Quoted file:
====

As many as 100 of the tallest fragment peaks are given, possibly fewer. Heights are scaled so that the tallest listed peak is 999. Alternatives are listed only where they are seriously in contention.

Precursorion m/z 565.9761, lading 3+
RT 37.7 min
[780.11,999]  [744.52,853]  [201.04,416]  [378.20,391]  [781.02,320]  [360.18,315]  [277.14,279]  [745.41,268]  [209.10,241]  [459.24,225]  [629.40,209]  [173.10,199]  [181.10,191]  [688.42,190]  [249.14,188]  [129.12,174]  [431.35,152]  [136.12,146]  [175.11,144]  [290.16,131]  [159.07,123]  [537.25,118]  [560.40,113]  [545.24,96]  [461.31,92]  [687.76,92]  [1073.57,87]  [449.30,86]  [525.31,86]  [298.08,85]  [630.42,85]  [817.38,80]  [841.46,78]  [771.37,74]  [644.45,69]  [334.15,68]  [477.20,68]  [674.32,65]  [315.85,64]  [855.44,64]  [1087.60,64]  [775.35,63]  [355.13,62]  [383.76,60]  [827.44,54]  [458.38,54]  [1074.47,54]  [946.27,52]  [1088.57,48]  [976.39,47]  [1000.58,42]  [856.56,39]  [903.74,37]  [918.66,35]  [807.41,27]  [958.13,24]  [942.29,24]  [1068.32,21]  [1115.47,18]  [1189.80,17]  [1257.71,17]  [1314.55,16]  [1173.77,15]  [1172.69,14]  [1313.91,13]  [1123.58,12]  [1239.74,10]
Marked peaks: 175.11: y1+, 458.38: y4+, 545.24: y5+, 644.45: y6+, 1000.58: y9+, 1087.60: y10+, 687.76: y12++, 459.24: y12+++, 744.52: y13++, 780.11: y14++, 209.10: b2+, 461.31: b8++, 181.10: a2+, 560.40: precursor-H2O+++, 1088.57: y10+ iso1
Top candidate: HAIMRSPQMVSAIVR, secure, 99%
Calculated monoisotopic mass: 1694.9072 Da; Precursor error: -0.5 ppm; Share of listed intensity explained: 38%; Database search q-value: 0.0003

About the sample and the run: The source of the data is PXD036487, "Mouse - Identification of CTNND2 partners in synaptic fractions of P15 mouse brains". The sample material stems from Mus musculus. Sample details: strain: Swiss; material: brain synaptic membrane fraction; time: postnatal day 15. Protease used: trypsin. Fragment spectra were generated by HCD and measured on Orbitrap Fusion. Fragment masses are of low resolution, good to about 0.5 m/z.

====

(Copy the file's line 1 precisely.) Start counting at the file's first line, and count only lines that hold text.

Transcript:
As many as 100 of the tallest fragment peaks are given, possibly fewer. Heights are scaled so that the tallest listed peak is 999. Alternatives are listed only where they are seriously in contention.